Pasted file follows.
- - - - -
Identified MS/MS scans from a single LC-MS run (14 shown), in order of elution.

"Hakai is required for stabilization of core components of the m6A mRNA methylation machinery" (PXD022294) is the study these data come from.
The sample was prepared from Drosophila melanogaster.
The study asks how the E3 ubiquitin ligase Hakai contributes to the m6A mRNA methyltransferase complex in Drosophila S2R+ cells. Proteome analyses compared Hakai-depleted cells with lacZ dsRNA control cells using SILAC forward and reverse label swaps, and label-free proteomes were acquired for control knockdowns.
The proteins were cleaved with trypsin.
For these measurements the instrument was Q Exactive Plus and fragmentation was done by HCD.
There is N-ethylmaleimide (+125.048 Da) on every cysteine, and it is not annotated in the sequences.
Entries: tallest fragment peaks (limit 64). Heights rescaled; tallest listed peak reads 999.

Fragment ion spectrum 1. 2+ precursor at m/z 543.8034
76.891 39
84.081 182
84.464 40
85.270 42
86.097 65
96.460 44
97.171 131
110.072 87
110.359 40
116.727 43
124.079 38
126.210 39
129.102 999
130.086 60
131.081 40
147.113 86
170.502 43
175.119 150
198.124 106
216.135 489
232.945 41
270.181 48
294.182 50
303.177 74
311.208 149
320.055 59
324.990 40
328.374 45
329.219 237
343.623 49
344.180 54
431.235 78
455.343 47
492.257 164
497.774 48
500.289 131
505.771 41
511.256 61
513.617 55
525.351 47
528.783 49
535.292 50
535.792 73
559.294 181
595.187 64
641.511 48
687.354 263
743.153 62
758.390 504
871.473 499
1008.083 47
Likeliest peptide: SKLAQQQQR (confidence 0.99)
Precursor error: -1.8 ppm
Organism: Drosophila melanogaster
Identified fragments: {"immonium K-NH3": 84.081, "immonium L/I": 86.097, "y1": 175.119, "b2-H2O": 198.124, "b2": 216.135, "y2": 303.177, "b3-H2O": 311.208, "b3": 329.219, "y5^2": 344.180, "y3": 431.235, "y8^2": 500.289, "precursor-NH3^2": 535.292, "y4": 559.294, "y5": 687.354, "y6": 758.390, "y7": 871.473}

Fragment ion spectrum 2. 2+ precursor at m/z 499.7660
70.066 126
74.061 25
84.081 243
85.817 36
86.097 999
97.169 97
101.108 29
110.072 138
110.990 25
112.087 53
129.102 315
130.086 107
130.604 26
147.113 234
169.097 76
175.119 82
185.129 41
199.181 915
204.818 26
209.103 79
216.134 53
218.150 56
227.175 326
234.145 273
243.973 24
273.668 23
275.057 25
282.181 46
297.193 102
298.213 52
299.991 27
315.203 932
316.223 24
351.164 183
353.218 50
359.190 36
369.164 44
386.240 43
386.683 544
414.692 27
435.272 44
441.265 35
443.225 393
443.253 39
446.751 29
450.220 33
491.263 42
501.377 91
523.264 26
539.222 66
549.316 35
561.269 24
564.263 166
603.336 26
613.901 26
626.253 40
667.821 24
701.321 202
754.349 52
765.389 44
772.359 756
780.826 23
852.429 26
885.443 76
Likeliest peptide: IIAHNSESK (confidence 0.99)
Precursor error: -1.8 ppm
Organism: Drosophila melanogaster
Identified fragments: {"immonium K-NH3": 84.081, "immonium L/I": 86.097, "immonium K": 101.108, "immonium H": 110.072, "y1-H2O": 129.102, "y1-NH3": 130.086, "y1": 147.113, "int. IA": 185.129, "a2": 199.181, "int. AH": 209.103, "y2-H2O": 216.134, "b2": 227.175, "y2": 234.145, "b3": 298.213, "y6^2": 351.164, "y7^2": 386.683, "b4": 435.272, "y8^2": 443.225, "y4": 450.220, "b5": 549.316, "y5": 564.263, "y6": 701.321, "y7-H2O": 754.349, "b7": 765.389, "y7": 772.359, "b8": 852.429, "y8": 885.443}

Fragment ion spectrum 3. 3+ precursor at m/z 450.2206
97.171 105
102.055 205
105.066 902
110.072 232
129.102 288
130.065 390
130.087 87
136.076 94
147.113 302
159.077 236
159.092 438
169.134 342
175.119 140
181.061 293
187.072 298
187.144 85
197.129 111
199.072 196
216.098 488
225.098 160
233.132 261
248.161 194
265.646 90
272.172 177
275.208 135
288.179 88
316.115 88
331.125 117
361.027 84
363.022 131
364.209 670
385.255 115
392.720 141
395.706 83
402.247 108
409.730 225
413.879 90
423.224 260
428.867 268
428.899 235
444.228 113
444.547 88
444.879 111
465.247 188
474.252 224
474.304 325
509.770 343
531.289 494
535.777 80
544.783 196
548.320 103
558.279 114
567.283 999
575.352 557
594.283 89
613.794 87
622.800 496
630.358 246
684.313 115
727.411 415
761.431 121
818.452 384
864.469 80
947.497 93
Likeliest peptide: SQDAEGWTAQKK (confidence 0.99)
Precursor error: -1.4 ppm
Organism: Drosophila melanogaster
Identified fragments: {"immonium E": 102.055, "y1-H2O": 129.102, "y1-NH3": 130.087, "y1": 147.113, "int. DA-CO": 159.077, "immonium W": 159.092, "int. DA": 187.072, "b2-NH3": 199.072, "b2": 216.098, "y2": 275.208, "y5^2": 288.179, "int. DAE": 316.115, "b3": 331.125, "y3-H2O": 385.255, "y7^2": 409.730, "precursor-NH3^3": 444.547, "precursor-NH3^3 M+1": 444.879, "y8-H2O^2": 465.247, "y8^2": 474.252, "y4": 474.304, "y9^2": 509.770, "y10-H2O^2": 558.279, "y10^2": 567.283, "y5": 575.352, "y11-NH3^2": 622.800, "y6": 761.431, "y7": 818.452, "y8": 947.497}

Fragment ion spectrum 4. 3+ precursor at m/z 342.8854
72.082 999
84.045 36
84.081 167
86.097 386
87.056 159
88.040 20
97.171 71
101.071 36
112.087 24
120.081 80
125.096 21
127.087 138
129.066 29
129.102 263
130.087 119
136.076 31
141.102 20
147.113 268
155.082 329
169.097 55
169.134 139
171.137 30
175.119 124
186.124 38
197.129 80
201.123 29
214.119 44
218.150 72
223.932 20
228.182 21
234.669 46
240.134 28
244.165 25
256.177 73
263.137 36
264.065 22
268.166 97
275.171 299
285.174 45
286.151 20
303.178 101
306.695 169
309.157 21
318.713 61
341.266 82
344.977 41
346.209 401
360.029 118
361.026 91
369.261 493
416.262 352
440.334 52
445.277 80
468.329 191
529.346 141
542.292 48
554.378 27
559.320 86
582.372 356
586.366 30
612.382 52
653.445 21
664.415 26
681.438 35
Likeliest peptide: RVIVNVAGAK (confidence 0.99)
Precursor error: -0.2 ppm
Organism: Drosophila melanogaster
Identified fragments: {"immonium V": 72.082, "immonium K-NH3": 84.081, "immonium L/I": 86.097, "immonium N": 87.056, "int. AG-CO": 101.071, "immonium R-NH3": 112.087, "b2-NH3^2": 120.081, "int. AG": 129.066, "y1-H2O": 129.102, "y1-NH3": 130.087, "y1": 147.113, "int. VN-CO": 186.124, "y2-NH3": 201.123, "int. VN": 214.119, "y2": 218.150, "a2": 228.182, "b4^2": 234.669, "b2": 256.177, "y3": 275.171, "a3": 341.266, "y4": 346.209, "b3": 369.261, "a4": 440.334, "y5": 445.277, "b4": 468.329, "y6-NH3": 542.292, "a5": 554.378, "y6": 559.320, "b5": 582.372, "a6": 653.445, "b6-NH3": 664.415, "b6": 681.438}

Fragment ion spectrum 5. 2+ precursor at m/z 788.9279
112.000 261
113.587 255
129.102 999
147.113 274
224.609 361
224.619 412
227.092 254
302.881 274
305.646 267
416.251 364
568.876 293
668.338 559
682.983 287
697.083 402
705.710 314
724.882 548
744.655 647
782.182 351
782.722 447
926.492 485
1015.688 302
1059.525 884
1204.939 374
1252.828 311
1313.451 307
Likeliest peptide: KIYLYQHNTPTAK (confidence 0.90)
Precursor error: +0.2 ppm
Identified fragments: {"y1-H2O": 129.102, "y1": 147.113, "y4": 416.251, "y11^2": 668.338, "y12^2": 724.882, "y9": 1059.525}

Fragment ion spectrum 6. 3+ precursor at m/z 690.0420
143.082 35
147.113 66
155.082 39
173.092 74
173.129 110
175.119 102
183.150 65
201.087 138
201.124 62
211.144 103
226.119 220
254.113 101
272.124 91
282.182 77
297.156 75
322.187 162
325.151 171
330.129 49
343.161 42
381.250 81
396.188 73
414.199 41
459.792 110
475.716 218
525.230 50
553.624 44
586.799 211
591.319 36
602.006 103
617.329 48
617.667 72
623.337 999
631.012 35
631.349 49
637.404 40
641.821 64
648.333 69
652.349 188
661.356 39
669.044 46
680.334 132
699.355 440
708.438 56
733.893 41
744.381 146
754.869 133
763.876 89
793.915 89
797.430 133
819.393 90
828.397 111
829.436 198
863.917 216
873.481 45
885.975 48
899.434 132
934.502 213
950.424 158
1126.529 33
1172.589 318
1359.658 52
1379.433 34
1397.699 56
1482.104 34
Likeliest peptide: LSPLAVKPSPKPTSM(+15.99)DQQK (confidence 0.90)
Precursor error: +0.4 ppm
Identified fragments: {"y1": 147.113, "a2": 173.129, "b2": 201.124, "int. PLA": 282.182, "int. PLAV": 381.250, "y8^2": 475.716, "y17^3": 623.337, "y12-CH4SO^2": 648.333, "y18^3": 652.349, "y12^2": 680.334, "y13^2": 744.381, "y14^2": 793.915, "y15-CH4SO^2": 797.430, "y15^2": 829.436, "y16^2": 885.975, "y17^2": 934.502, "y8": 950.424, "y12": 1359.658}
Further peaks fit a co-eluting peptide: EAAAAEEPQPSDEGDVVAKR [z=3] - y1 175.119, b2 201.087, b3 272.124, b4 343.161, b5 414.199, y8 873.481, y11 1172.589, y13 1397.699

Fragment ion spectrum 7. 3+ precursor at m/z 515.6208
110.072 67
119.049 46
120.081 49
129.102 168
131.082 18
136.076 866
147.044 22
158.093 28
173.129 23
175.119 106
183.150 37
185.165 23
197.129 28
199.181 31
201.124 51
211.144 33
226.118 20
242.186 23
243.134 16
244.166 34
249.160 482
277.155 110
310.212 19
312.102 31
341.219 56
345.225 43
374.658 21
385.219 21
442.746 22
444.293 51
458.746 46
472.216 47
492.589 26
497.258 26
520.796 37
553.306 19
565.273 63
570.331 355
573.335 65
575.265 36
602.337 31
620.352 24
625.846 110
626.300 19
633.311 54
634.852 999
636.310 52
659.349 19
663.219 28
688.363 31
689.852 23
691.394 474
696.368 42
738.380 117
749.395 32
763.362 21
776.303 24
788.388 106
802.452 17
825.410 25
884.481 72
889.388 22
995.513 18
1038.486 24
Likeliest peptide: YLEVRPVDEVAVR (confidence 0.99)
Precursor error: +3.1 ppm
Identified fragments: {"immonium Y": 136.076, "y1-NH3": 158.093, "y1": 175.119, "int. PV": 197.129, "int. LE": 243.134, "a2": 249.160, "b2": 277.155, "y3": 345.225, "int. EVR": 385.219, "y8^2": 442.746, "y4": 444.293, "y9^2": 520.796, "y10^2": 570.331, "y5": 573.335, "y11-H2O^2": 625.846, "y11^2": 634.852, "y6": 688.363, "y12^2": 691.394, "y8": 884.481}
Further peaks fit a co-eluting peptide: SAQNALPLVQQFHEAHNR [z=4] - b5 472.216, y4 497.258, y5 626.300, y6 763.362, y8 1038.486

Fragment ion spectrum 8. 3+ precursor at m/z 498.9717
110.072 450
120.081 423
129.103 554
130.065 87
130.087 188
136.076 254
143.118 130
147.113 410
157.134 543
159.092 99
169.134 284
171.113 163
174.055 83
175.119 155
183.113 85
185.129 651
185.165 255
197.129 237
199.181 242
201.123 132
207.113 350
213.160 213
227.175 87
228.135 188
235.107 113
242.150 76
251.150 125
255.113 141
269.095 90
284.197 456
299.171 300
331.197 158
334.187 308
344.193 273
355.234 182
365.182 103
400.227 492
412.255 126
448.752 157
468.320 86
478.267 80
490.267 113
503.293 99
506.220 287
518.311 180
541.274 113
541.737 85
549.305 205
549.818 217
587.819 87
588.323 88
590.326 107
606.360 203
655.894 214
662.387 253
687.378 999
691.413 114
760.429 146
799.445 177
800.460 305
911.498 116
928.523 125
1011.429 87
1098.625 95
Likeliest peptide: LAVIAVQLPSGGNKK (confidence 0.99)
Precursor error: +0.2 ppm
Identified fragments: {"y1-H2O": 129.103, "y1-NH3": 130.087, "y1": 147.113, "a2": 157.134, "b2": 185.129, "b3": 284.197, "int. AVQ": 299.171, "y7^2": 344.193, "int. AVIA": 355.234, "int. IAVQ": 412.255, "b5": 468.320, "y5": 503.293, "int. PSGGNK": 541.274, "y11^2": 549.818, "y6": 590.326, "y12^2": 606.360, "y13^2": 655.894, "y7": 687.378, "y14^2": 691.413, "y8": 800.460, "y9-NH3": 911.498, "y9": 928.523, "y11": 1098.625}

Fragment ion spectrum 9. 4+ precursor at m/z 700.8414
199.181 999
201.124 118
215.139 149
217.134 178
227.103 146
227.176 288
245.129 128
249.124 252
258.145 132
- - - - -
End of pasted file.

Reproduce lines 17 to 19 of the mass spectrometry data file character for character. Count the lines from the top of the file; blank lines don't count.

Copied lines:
110.072 87
110.359 40
116.727 43